We tend not to take artists too seriously if they make us laugh. Comedians, we assume, are there to divert us from the struggle of daily living—and the very word “diversion” suggests a departure from the prescribed path, the one we are supposed to follow toward our edification and maybe even our salvation. The canonical accounts of Yahweh’s justice and Christ’s mercy are notably short on amusement. On the other hand, the modern clowns we love—Buster Keaton, Charlie Chaplin, the young Evelyn Waugh, the Marx Brothers, the Three Stooges, John Belushi, Monty Python—are notably short on solemnity. There are of course comedians who aspire to some higher purpose, often having to do with easy pathos or liberal enlightenment—the political grandstanding of late-night talk show hosts comes readily to mind. Still others may make us wince at our follies and failings but leave us no better than they found us. Of these, it is striking how many have come to grief themselves—witness Mort Sahl, Lenny Bruce, Richard Pryor, Robin Williams.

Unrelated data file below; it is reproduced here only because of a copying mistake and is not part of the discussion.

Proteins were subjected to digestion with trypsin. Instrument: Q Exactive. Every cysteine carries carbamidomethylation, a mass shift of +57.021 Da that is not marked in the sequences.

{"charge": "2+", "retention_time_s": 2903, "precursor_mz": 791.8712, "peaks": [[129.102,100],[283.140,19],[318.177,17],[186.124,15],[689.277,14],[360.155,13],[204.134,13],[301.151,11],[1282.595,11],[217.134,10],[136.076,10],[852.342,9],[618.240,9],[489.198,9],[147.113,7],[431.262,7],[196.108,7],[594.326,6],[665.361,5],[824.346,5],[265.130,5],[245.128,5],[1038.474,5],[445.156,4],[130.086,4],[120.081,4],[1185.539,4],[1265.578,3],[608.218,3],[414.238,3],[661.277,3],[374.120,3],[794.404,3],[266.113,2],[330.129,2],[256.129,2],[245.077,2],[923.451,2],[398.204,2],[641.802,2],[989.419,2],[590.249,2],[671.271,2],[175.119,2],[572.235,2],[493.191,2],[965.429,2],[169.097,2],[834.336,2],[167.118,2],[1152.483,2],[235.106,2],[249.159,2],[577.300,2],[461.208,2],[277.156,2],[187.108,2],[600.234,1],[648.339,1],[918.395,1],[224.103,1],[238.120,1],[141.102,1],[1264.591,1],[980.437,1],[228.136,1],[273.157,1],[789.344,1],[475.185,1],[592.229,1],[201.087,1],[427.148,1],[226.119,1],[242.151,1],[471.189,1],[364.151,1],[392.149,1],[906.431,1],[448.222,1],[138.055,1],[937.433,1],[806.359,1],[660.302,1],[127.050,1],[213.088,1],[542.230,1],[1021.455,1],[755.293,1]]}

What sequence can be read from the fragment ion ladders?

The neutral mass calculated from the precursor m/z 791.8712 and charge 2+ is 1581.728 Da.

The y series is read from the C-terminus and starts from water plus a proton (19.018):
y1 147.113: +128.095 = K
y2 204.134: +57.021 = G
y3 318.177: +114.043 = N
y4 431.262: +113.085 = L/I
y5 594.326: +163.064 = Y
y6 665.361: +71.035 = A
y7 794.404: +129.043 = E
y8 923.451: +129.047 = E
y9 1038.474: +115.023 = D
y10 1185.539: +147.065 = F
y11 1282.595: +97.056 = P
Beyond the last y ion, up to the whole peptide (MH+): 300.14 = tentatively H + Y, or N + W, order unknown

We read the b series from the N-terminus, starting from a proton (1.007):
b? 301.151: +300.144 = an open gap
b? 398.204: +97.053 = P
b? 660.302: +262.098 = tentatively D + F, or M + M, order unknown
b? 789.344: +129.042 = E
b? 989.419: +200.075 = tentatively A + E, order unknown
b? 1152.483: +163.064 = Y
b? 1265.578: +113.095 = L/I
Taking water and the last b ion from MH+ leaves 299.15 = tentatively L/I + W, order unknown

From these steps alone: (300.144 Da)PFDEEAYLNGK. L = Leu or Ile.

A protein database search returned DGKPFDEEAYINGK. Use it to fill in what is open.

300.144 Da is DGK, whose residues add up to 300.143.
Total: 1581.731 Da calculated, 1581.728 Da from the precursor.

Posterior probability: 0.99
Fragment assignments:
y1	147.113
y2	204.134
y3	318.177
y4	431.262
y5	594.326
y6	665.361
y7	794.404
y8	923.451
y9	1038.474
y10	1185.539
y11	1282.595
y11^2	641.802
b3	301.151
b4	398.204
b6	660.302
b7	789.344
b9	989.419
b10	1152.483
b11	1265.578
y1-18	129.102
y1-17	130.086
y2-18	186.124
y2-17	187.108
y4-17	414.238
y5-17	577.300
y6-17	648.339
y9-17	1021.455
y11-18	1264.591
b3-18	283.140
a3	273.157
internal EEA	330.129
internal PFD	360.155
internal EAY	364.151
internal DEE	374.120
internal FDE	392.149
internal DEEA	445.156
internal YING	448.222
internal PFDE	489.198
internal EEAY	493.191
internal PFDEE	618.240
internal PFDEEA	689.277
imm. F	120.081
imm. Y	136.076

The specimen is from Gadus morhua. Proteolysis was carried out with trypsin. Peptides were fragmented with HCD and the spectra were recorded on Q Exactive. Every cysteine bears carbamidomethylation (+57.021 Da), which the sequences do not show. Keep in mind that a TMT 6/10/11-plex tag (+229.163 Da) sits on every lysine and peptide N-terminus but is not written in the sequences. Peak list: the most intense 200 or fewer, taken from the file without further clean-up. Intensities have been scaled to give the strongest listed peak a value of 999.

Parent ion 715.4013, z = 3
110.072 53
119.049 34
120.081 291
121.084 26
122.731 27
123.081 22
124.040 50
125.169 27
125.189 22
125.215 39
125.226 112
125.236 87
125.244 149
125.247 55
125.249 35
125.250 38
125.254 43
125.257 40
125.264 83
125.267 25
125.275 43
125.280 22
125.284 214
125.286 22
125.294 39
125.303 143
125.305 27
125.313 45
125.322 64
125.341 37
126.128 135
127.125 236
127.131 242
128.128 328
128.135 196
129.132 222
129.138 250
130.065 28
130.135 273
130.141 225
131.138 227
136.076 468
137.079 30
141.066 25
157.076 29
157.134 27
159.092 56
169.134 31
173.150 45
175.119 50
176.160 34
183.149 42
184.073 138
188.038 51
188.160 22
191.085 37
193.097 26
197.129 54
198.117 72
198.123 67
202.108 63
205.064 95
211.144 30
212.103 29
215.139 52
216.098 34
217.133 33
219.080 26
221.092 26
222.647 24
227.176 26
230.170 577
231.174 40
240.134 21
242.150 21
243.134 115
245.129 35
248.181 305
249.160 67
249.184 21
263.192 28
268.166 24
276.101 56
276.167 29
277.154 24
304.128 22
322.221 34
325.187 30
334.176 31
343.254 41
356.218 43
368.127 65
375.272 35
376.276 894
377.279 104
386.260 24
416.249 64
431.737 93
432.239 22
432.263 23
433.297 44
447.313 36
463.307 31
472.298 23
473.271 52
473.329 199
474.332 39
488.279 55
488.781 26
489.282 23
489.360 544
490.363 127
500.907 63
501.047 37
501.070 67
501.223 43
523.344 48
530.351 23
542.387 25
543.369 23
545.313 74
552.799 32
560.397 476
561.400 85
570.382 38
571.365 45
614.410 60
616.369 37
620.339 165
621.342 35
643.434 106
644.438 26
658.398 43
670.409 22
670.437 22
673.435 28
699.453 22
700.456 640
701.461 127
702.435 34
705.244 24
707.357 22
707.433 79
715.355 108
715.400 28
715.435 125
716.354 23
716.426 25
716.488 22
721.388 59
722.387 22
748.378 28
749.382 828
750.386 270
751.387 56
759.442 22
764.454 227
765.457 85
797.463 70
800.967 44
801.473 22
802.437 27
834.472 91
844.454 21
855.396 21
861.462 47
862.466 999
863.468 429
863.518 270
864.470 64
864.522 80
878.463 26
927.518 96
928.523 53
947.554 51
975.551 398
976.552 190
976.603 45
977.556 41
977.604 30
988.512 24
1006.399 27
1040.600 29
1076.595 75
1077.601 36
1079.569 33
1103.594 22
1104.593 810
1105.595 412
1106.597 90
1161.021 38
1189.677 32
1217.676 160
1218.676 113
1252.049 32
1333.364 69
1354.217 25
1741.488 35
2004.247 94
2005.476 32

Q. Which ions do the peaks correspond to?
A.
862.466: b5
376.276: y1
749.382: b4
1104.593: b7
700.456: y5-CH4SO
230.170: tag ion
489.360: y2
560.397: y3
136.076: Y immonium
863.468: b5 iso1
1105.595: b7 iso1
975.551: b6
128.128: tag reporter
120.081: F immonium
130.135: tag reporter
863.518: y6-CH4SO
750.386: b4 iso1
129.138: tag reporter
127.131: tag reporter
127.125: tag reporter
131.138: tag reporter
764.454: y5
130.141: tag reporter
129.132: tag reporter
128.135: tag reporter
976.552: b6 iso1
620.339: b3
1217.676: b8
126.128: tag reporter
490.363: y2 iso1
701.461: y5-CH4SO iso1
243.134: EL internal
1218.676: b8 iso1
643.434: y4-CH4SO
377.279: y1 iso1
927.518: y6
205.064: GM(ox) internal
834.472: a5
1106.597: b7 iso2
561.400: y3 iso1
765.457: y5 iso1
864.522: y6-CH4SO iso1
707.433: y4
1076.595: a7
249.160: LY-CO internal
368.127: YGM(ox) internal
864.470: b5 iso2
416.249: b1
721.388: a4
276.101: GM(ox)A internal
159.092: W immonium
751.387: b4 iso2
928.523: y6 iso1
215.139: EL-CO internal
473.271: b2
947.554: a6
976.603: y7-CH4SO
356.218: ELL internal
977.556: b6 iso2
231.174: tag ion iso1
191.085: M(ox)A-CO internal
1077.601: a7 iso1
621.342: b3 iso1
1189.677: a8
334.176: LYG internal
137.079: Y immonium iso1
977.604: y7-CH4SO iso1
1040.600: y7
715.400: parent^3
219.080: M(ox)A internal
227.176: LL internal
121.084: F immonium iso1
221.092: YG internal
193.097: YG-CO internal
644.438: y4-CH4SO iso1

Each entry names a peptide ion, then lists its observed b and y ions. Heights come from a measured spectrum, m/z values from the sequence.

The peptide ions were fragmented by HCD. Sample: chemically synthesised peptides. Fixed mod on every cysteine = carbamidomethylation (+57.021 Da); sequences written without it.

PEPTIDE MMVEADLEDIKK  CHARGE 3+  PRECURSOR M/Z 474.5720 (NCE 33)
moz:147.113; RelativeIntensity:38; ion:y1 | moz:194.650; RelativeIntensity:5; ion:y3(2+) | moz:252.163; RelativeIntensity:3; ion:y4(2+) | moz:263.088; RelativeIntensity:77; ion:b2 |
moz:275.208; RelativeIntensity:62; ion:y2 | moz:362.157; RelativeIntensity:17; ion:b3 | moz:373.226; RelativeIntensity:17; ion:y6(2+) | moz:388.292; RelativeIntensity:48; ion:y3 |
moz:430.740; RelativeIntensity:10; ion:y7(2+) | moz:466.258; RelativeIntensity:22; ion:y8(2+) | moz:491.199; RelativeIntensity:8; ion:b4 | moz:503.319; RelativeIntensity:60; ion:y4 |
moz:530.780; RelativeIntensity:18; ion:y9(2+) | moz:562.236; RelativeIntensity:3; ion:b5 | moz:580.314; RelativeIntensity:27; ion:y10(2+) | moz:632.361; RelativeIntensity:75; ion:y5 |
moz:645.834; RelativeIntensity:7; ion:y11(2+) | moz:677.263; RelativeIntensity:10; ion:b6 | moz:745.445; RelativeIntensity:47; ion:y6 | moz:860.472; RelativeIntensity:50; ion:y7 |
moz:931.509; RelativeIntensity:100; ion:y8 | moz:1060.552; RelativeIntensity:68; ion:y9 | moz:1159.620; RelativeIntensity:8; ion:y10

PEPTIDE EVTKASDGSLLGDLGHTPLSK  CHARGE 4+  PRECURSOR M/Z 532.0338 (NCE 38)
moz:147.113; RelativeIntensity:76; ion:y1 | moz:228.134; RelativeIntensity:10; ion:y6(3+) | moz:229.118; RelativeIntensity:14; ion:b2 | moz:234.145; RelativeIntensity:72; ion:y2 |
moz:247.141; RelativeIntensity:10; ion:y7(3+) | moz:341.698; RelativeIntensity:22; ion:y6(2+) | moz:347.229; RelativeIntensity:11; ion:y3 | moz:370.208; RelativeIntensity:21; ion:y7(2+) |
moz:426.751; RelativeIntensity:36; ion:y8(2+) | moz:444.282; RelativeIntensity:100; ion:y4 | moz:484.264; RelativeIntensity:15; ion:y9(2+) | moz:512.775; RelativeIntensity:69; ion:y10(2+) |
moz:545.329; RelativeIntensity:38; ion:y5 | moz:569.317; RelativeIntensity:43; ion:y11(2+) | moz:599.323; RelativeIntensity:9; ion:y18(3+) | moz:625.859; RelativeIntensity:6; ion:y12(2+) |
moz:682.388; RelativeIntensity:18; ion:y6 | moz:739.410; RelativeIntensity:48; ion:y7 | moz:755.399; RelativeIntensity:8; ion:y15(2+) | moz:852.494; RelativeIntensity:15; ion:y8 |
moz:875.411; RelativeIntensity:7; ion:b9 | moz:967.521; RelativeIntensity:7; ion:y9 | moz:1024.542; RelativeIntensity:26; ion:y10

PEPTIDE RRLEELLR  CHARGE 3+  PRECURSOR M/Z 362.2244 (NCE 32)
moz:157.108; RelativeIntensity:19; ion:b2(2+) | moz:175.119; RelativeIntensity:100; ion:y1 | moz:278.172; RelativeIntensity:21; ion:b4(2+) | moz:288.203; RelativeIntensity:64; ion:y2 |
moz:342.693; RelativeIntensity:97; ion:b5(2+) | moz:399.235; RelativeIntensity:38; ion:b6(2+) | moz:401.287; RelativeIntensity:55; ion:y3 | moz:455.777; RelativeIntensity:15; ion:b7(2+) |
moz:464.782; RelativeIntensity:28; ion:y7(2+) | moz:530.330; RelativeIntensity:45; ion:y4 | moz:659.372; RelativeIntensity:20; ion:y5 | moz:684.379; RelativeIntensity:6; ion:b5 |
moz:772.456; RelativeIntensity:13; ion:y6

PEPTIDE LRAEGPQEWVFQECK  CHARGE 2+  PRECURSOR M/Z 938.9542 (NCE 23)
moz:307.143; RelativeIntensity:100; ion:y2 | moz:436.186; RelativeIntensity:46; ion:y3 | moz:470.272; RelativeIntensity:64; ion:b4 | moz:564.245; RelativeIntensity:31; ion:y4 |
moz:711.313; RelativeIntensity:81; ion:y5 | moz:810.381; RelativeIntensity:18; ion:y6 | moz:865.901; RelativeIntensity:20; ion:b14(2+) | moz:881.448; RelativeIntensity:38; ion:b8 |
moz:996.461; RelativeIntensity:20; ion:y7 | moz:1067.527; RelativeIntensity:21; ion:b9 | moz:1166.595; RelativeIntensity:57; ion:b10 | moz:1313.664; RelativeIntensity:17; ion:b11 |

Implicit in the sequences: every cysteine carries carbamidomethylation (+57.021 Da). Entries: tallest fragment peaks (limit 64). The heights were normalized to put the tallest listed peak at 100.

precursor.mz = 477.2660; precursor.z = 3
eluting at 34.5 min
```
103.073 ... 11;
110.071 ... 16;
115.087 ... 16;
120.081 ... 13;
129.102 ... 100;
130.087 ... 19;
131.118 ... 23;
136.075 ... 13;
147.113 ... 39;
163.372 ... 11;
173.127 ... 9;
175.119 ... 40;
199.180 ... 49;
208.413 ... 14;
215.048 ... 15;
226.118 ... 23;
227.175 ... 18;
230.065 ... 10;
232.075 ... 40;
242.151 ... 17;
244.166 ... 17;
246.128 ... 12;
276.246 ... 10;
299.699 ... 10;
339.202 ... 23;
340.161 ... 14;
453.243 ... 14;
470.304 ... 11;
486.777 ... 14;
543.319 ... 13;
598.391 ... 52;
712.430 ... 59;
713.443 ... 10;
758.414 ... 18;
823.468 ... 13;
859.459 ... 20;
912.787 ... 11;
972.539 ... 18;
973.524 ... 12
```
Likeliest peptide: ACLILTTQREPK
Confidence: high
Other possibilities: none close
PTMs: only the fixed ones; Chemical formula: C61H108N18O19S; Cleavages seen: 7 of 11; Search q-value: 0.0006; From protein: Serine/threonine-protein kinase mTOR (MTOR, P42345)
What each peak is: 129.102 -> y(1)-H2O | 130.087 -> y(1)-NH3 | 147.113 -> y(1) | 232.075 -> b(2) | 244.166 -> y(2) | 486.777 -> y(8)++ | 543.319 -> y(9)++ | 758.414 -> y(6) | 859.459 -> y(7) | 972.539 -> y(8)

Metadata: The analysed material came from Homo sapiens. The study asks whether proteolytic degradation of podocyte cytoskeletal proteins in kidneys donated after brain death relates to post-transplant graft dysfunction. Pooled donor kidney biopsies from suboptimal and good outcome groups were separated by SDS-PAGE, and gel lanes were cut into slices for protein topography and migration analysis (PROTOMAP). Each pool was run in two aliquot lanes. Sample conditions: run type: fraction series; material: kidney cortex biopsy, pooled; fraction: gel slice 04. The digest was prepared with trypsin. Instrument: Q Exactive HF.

But there are also colossi of comic genius down the ages who tower over even the best of those named above: Mozart (with his operatic librettists Lorenzo Da Ponte and Emanuel Schikaneder), Molière, Cervantes, Shakespeare. Their sublime comedy raises audiences to heights unapproachable by more common laughter. They give us pause and make

Subscribe for access This article is reserved for subscribers.